Imitation and Repetition – In Play and At Home

Therefore be imitators of God as dear children. And walk in love, as Christ also has loved us and given Himself for us, an offering and a sacrifice to God for a sweet-smelling aroma. – Ephesians 5:1-2

girl dancing in ballerina tutu – imitation and repetition at home

We were recently in our nephew and his wife’s home for a seven-day visit. It was such a delight to play with their five children each day, ages 7, 5, 4, 2, and 1. Each night, my husband and I reflected on what we noticed about each child. Imitation and repetition was a recurring theme.

The children had seen a dance/talent show before we arrived and so for several days, they danced for us. They read a book about a magic show and so they incorporated the dance routines into the magic show. (Even Uncle Geoff got in there with his juggling act and dad joined in with his card tricks.) They performed for their mother’s birthday and their sister’s birthday. It was fun and hysterical all at once to watch how they imitated and repeated what they had observed from the show and from their Bugs Bunny book.

Imitation and Repetition At Play

A second example of imitation and repetition occurred after we went out to eat for several dinners. Suddenly the game at the local park was all about an imaginary restaurant, the King’s Castle Restaurant. Complete with a dining area, kitchen, chefs, and owner, the oldest child led the play, employed his sister as a waitress and his brother as a chef, and invited other children, as well as his aunt and uncle, to order food at the restaurant. All routines imitated the routines of what they had experienced the previous nights — being seated, taking orders, preparing food, delivering food, and paying for the meal. It was sheer delight — lobster, crab, turkey sandwiches, pizza, coffee, root beer, and McDonald’s were all available at the King’s Castle Restaurant. Amazing. The children repeatedly imitated what they had seen in adult behavior as they role played at the “King’s Castle Restaurant.”

A third example is that our great nieces and nephews’ parents are readers. Guess what else we saw their children do? They gathered around the 7-year-old several times a day to hear him read stories. I saw this at 6 am, after breakfast, after lunch, in the afternoon, and before bedtime. They spontaneously gathered as siblings for story time throughout the day!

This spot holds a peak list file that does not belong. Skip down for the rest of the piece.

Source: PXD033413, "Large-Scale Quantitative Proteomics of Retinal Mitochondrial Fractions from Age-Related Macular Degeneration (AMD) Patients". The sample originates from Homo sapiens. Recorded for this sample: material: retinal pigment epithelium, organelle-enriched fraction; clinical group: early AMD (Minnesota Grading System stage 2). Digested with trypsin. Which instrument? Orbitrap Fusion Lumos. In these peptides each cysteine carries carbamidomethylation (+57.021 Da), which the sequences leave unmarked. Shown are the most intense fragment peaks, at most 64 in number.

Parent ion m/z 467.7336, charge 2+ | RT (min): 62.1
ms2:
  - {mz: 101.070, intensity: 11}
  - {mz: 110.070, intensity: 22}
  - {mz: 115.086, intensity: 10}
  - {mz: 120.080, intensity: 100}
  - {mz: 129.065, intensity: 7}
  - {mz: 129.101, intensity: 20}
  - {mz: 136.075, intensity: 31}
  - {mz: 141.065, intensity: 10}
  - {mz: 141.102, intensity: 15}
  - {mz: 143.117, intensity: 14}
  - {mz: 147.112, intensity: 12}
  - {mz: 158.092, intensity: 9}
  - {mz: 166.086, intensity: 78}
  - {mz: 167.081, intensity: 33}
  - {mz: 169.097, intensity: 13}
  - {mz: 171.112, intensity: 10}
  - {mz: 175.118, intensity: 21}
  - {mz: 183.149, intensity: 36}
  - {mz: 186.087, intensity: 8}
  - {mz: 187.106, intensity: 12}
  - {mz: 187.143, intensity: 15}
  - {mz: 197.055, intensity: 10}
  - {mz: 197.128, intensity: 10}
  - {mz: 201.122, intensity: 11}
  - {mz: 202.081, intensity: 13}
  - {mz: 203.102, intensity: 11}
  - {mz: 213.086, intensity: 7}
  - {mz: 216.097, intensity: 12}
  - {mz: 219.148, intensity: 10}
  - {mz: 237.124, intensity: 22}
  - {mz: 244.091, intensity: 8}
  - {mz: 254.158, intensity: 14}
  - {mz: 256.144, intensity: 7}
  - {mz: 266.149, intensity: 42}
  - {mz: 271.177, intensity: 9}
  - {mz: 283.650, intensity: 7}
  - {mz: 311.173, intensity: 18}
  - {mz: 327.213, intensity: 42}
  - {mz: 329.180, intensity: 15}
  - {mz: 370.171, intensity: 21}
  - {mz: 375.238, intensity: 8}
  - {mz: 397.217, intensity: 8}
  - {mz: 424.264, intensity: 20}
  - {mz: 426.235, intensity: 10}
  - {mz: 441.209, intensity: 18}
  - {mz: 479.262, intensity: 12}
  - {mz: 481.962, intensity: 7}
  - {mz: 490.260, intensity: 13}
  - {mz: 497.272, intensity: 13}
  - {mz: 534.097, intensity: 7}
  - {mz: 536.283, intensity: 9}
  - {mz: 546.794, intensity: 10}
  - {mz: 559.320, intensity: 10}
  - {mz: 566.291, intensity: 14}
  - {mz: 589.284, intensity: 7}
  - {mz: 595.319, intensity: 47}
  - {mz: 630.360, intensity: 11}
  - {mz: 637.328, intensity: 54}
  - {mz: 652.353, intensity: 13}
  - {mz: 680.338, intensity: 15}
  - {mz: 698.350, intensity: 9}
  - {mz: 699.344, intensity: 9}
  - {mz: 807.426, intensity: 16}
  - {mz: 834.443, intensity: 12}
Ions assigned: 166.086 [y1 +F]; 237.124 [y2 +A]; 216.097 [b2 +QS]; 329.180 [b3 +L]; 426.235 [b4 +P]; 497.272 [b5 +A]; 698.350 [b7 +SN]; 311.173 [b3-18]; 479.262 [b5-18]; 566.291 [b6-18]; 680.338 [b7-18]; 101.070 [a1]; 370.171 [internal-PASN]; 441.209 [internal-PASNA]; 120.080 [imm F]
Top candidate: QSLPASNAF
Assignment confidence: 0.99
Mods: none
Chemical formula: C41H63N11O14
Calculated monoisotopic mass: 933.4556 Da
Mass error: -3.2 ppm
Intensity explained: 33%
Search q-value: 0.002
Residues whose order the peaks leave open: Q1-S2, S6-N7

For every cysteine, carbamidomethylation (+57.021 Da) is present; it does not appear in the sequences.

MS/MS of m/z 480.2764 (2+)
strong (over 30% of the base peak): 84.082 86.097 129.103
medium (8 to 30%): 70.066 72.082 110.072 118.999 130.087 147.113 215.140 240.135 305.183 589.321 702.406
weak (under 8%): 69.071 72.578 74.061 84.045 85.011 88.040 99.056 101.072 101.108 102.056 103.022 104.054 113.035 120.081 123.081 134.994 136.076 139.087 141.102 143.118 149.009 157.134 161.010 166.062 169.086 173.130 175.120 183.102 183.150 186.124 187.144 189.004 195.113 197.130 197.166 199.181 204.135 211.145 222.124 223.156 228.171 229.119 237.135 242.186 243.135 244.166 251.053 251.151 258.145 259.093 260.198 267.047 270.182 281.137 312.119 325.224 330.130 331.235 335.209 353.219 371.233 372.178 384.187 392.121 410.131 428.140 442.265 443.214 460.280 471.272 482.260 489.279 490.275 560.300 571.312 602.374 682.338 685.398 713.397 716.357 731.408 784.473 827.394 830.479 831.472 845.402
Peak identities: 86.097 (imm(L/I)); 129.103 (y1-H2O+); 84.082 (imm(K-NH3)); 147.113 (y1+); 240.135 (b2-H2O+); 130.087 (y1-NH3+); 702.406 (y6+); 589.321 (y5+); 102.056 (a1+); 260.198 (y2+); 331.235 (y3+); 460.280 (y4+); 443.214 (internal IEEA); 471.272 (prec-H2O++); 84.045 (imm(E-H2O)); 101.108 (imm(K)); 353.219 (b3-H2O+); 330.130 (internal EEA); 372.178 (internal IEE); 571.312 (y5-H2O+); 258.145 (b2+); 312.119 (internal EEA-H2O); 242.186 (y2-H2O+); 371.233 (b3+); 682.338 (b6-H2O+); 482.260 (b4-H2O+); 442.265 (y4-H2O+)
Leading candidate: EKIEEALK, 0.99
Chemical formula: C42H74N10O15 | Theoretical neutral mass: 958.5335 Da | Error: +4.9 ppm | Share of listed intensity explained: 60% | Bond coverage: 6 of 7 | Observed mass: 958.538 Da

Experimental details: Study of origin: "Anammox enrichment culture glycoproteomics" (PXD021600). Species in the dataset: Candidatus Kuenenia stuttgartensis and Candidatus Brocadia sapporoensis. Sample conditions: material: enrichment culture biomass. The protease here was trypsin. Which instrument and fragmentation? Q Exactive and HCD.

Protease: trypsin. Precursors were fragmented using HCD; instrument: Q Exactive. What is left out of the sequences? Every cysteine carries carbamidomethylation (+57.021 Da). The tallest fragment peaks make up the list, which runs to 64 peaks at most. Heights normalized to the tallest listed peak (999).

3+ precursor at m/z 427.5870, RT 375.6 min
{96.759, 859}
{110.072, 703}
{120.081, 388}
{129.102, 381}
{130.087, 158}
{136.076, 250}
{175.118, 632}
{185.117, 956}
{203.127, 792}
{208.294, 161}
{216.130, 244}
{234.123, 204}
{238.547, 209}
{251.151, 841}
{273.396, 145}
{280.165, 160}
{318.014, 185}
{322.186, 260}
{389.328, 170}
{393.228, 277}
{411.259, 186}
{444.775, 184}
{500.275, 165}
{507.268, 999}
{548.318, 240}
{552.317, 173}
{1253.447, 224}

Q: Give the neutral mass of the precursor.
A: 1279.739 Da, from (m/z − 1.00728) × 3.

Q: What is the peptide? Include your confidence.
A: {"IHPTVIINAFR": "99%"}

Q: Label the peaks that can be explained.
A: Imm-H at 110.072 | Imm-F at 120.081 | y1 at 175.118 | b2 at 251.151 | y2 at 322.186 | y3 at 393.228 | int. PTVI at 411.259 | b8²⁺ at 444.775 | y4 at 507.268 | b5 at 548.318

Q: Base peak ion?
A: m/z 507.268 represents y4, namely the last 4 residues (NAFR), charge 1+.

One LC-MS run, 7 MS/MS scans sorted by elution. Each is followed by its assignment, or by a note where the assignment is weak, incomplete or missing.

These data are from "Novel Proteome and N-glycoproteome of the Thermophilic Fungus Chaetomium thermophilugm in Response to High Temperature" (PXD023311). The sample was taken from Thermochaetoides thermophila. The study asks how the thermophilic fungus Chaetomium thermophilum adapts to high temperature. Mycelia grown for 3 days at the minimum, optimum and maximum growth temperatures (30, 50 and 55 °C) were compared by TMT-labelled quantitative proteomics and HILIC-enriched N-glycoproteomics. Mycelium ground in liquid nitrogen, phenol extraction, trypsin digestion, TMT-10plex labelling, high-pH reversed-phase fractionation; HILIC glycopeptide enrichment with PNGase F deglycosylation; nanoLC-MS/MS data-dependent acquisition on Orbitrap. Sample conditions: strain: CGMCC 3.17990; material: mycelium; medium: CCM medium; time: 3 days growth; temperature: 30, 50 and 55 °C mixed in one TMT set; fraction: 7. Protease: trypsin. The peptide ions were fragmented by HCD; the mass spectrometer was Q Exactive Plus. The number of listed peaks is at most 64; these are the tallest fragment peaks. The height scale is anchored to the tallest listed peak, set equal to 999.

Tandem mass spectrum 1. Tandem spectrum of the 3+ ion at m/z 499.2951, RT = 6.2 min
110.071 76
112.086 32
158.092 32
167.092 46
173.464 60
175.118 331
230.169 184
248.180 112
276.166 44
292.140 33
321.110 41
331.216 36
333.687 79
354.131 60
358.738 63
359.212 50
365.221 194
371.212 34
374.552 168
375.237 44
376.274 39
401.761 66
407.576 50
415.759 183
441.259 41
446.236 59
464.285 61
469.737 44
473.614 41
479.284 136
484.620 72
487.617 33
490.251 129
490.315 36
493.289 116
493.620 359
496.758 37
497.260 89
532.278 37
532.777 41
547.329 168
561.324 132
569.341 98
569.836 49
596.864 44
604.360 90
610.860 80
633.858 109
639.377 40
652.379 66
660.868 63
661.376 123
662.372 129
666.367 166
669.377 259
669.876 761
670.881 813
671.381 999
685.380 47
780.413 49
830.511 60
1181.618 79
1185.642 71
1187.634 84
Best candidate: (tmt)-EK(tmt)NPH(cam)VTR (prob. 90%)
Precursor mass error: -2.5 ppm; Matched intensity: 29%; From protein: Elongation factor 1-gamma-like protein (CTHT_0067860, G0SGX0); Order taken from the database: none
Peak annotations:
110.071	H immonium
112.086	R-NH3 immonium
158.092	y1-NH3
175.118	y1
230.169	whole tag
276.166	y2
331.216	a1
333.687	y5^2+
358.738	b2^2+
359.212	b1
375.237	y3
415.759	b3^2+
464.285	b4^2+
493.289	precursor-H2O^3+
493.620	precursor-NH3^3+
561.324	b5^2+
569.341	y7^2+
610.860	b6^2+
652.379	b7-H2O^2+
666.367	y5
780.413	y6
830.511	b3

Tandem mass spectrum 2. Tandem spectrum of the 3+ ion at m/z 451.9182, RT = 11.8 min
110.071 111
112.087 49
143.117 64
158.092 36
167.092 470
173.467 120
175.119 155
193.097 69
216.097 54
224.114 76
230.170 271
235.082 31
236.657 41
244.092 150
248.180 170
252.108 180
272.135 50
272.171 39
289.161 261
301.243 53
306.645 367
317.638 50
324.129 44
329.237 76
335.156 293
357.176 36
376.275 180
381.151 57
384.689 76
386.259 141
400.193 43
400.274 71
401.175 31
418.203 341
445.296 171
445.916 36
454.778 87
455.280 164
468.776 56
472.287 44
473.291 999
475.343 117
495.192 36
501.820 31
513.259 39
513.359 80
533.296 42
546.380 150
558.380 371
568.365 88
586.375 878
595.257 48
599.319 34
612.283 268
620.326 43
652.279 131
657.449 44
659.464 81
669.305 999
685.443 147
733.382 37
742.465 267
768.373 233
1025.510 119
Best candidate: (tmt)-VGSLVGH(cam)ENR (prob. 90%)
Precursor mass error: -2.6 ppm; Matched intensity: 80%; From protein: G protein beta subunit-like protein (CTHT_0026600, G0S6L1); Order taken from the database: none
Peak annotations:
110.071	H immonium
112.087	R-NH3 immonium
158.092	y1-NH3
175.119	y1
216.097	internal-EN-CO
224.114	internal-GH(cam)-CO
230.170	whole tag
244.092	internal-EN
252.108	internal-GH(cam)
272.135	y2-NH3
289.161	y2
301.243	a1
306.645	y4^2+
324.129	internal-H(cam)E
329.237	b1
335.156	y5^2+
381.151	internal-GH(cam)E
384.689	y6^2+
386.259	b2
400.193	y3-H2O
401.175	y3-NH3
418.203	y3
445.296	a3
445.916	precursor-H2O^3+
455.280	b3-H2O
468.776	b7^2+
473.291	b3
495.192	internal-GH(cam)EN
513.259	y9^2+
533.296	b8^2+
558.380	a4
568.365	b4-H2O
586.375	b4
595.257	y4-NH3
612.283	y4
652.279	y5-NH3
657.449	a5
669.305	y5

Children Learn What’s “Caught” — Not Just Taught

As we homeschool, much of what is learned is “caught,” not taught. In other words, we plan and teach our curriculum, but daily living is what the children repeatedly imitate. If we have angry outbursts, they have angry outbursts. If we snap back at people, they snap back at people. If we get harsh in correcting, they get harsh with their siblings. Conversely, if we show patience, they imitate patience. If we show flexibility in disappointment, they imitate flexibility in disappointment. Well … it’s not always a 1:1 correspondence (smile) … but you get the idea. We all notice that our children’s behavior often reflects our own behavior in a myriad of ways.

What Do They See in You?

So my question is… what behavior do you want to see in your children? Daily reading of Scripture? Memorizing Scripture? Praying? Writing in a journal? Reading? Serving your neighbors? A gentle indoor voice? Tidiness? If this is what you want to see in your children, model it first and you’ll be surprised what you see your children repeatedly imitate.


  1. Lord, what do I desire for my children that would bring honor to you? How might I model this in our household?
  2. Abba, who is my child imitating and what are they imitating?
  3. Lord, what influences should I increase or decrease in my children’s lives, so that their imitations might glorify you?

Dear Lord, you are my model. You stated, “Be holy, for I am holy” (I Peter 1:16 NKJV). I can repeatedly imitate you when I am watching you (via reading your word, listening to your Spirit). Enliven my ability to imitate you in daily living by keeping my eyes on you. Lord, forgive me when I take my eyes off you and self-govern. Bring me back, Lord, to a closer, more intimate walk with you. In Jesus name I ask for this, Amen.

June Hetzel, Ph.D., Dean of Education, Biola University